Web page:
Answer

Diaphragmatic rupture

There is an opacity in the left hemithorax above the left hemidiaphragm on the first film. The second film demonstrates a nasogastric tube above the diaphragm in the stomach [verified after CT (Fig. 3.12)]. This has passed into the left hemithorax through a rupture in the left hemidiaphragm.

Diaphragmatic rupture can follow either blunt or penetrating abdominal trauma but patients may be asymptomatic for months or years

Fig. 3.12 Diaphragm rupture CT. The stomach and mesenteric fat has herniated into the left hemithorax. Other signs of traumatic diaphragmatic rupture on CT include discontinuity of hemidiaphragm/abnormal contour, herniation of colon, small bowel or abdominal contents into chest.

Fig. 3.13 Diaphragm rupture. Coronal reformat. The outline of the diaphragm is lost and the stomach is seen herniated into the left hemithorax.

following trauma. Up to 90% of diaphragmatic ruptures diagnosed are left sided. Injuries frequently associated with diaphragmatic rupture include

■ fracture of lower ribs,

■ perforation of hollow viscus,

Diaphragm rupture can be a difficult diagnosis to make. When gross, chest X-ray changes include bowel loops, nasogastric tube present in the chest, but signs may only be subtle such as loss of contour of the diaphragm silhouette. If there is herniation of a hollow viscus into the chest there may be constriction at the point of herniation - collar sign. The most common finding on CT is abrupt discontinuity of the diaphragm. Sagittal and coronal reformatted images can improve the sensitivity and specificity of CT in making the diagnosis (see Fig. 3.13).

Fig. 3.14 Quiz case.

36-year-old male. Road traffic accident. Left upper quadrant pain, free fluid seen on ultrasound (Fig. 3.14).

■ What is the management of this condition?

Fig. 3.14 Quiz case.

Answer Splenic laceration

The contrast enhanced CT scan shows a large splenic laceration with haematoma in the left upper quadrant which is surrounding the spleen.

Management of blunt splenic trauma

The spleen is the most commonly injured organ in the abdomen. Ultrasound can demonstrate splenic laceration, adjacent fluid (Fig. 3.15) or splenic haematoma, but the technique is often limited by pain and patient immobility. Contrast enhanced CT gives excellent visualisation of the left upper quadrant and in many hospitals it is now the preferred modality of imaging. It will also demonstrate any associated injuries, e.g. renal injury or rib fractures. Just under a half of patients with splenic injury have left-sided rib fractures. Splenic injury can be acute or delayed (usually due to rupture of subcapsular haematoma). Delayed rupture is usually in the first 7-10 days following the injury. Injuries may occur inadvertently during abdominal surgery or following trivial trauma especially if the spleen is abnormal, e.g. malaria or infectious mononucleosis.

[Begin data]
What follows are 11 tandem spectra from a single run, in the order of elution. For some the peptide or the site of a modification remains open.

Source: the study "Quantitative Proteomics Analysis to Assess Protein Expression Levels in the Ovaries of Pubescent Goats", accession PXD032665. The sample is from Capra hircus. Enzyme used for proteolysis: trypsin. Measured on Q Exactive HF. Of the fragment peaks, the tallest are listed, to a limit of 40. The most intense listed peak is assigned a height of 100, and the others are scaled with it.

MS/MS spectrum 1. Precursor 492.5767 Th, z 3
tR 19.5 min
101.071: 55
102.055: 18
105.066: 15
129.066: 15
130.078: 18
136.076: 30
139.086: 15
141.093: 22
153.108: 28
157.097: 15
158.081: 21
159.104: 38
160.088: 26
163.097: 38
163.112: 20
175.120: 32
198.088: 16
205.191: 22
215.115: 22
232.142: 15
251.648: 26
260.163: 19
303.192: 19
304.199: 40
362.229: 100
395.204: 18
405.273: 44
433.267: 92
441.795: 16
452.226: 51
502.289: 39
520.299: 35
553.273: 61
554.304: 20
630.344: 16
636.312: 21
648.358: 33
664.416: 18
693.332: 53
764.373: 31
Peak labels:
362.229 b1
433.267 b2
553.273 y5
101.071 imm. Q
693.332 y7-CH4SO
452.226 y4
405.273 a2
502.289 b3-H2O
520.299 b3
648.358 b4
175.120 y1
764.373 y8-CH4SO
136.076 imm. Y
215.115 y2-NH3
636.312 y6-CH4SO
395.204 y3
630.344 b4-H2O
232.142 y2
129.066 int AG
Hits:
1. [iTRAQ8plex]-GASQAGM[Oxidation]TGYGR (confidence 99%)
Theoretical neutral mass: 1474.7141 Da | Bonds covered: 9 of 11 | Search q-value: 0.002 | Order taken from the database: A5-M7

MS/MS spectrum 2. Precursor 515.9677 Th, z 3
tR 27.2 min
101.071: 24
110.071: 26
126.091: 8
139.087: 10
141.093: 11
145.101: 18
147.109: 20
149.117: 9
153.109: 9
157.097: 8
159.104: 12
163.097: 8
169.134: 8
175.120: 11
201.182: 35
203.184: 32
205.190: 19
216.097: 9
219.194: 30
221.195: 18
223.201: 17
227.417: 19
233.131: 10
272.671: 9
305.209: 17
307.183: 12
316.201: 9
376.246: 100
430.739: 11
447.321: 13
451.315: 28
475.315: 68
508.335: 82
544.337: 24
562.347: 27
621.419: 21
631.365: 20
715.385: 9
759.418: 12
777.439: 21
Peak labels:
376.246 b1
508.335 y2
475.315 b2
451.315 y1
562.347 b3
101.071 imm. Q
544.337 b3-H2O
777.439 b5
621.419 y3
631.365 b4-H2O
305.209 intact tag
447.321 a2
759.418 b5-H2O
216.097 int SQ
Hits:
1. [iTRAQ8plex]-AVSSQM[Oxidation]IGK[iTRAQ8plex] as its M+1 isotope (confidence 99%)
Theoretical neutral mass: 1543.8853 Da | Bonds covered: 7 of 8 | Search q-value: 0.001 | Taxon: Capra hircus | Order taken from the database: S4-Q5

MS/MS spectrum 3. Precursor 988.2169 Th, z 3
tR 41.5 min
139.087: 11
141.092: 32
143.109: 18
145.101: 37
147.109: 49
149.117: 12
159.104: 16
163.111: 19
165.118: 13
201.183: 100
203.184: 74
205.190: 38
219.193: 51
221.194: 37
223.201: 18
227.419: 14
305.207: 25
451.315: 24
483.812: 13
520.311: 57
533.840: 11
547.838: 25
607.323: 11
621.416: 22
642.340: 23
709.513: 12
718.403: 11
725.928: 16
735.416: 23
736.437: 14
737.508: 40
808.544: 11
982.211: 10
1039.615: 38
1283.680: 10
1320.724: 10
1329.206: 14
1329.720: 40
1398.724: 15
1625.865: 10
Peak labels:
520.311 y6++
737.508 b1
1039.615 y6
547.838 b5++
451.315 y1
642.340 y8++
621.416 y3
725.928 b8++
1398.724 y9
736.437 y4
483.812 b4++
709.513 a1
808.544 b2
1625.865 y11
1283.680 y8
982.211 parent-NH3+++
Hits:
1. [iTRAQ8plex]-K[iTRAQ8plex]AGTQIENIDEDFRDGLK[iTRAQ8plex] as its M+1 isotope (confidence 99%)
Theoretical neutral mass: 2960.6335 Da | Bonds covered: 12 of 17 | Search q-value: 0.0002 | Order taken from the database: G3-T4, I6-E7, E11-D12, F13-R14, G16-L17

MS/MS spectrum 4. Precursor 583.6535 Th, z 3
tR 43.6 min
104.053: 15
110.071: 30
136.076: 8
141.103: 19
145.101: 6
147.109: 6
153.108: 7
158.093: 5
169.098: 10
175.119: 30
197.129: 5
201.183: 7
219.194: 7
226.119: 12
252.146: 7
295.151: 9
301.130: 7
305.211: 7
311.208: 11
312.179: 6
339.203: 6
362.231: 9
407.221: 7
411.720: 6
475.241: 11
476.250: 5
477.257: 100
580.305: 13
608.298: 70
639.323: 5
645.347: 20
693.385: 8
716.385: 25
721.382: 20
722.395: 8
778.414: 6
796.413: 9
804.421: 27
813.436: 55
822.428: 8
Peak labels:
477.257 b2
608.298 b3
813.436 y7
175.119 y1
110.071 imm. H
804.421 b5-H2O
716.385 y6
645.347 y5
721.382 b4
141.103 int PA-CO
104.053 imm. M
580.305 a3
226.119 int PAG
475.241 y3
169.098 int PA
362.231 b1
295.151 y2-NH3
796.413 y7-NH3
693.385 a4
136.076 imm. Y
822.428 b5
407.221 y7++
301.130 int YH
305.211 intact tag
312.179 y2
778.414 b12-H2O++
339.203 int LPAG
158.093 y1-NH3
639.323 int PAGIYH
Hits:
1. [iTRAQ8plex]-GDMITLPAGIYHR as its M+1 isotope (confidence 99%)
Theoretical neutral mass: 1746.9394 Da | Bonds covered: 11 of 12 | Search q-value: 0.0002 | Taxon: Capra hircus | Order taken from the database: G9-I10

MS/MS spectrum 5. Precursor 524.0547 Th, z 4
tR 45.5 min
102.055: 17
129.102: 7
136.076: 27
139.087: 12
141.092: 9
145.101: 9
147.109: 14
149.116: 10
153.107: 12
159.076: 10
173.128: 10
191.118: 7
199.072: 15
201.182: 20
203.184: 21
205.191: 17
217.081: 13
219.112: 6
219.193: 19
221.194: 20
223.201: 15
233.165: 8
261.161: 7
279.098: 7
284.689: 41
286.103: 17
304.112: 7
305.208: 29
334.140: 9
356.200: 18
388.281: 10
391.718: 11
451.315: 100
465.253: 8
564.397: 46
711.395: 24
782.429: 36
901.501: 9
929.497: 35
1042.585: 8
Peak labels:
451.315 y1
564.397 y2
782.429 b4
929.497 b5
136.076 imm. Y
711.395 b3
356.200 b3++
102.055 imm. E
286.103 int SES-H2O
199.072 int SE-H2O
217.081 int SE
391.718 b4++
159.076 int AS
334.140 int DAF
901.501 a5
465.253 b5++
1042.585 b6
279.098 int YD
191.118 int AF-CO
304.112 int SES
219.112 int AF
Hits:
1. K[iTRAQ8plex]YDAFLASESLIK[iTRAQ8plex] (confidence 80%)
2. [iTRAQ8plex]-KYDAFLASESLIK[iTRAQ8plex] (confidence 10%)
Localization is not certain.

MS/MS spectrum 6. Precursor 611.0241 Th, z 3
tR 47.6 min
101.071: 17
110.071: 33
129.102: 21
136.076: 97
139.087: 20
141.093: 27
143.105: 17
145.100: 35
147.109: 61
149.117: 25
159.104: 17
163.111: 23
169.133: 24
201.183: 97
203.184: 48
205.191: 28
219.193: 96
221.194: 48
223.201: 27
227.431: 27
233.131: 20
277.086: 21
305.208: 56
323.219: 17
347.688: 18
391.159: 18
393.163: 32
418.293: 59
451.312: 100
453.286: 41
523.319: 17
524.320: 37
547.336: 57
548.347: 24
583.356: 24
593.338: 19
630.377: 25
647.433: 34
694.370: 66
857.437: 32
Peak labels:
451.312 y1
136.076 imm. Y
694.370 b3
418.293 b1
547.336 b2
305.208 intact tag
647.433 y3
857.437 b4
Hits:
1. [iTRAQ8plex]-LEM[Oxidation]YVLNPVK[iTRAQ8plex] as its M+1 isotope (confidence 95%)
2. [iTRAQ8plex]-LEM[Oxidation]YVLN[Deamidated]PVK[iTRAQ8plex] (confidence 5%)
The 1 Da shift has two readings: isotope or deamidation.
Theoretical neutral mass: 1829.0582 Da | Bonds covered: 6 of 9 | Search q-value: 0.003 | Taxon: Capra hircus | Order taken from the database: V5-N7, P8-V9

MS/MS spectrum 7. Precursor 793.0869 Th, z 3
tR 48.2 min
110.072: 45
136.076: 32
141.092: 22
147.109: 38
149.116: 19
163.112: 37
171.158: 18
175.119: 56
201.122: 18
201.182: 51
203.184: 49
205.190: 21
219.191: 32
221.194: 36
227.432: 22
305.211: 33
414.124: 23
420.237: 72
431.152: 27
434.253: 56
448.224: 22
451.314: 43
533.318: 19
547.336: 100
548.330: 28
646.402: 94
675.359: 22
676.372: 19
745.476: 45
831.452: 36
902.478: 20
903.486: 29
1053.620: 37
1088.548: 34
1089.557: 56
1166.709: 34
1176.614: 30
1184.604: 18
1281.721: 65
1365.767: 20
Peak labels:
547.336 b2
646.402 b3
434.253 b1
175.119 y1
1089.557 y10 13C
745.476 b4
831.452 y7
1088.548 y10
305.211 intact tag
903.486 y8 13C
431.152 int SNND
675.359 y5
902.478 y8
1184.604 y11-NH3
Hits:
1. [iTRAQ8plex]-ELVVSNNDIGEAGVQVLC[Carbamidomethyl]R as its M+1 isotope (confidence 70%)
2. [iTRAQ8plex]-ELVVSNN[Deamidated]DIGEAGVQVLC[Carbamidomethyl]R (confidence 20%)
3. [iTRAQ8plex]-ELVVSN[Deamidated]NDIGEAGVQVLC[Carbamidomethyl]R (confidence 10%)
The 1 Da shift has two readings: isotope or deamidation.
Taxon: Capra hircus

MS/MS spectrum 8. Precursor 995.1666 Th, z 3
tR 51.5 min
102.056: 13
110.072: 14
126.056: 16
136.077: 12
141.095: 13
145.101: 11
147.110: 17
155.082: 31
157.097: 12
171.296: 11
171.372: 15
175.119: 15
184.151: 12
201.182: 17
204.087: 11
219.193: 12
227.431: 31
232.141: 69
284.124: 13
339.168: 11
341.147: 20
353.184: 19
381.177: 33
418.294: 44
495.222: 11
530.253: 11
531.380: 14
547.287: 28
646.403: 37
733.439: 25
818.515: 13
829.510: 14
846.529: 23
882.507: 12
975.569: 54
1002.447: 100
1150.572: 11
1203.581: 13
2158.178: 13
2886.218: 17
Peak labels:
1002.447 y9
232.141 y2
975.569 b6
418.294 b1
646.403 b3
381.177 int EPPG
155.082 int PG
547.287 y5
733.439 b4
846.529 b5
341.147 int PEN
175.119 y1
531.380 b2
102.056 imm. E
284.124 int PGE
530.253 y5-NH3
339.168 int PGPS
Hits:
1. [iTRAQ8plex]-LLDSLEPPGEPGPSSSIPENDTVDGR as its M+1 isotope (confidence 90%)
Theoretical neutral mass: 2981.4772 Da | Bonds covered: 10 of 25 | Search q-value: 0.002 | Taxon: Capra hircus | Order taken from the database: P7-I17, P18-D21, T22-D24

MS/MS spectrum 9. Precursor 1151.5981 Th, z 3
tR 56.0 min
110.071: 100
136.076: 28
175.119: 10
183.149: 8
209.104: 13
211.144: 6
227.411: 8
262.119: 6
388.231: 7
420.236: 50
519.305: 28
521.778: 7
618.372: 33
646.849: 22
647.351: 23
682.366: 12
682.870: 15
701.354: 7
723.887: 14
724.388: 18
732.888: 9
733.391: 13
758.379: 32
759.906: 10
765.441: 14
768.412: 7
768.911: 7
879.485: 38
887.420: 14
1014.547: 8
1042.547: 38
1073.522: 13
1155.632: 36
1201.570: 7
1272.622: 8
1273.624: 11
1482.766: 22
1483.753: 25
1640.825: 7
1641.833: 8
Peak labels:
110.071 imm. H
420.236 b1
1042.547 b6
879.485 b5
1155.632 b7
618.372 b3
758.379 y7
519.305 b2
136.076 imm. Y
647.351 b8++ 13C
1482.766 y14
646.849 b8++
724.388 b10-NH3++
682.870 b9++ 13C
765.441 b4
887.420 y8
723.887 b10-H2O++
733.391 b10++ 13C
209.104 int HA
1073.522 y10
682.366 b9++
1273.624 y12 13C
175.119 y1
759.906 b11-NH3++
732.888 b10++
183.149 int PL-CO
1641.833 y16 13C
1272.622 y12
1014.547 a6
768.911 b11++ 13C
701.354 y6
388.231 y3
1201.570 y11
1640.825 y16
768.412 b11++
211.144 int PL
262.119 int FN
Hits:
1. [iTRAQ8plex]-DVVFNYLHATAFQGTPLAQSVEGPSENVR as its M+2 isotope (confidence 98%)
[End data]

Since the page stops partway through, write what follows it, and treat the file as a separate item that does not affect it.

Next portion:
Surgical opinion varies regarding the need for splenectomy. Although splenic trauma grading systems exist (Table 3.1) these are not a good predictor of which patients require splenectomy.

The subsequent risk of pneumococcal infection means that surgical 140 splenectomy is avoided where possible. Patients with cardiovascular

ultrasound demonstrating free peritoneal fluid. In the setting of blunt abdominal trauma this is usually haemoperitoneum.

Fig. 3.15 Abdominal ultrasound demonstrating free peritoneal fluid. In the setting of blunt abdominal trauma this is usually haemoperitoneum.

Fig. 3.15 Abdominal

Table 3.1 Grading of splenic injury

1. Minor subcapsular tear or haematoma

2. Parenchymal injury not extending to hilum

3. Injury involving vessels and hilum

4. Shattered spleen instability require resuscitation and early surgery. Surgical options include splenectomy or splenic repair (splenic conservation needs to preserve more than 20% of tissue).

Approximately one-third of patients fail conservative management. Monitoring should include cardiovascular signs and haematocrit. Children can often be managed conservatively as they have an increased proportion of low grade injuries and they have fewer multiple injuries.

If conservative management is successful, then patients should have limited physical activity for 6 weeks and play no contact sports for 6 months. Complications following splenic trauma include recurrent bleeding, delayed rupture and pseudoaneurysm formation (Fig. 3.16). Pseudoaneurysm formation is a common cause for failure of non-operative management. This is diagnosed by identifying an intra-parenchymal contrast blush on CT or using angiography. Acute bleeding at the time of injury and delayed pseudoaneurysm formation can both be treated with coil embolisation (Fig. 3.17).

Fig. 3.16 Angiogram: 1 week following blunt splenic trauma. Multiple pseudoaneurysms are demonstrated.

Fig. 3.17 Angiogram following coil embolisation of pseudoaneurysms. The spleen is preserved following blunt splenic trauma whenever possible to reduce the risk of subsequent infection. Aggressive imaging follow-up and coil embolisation have helped to reduce the rate of splenectomy for blunt abdominal trauma.

Fig. 3.17 Angiogram following coil embolisation of pseudoaneurysms. The spleen is preserved following blunt splenic trauma whenever possible to reduce the risk of subsequent infection. Aggressive imaging follow-up and coil embolisation have helped to reduce the rate of splenectomy for blunt abdominal trauma.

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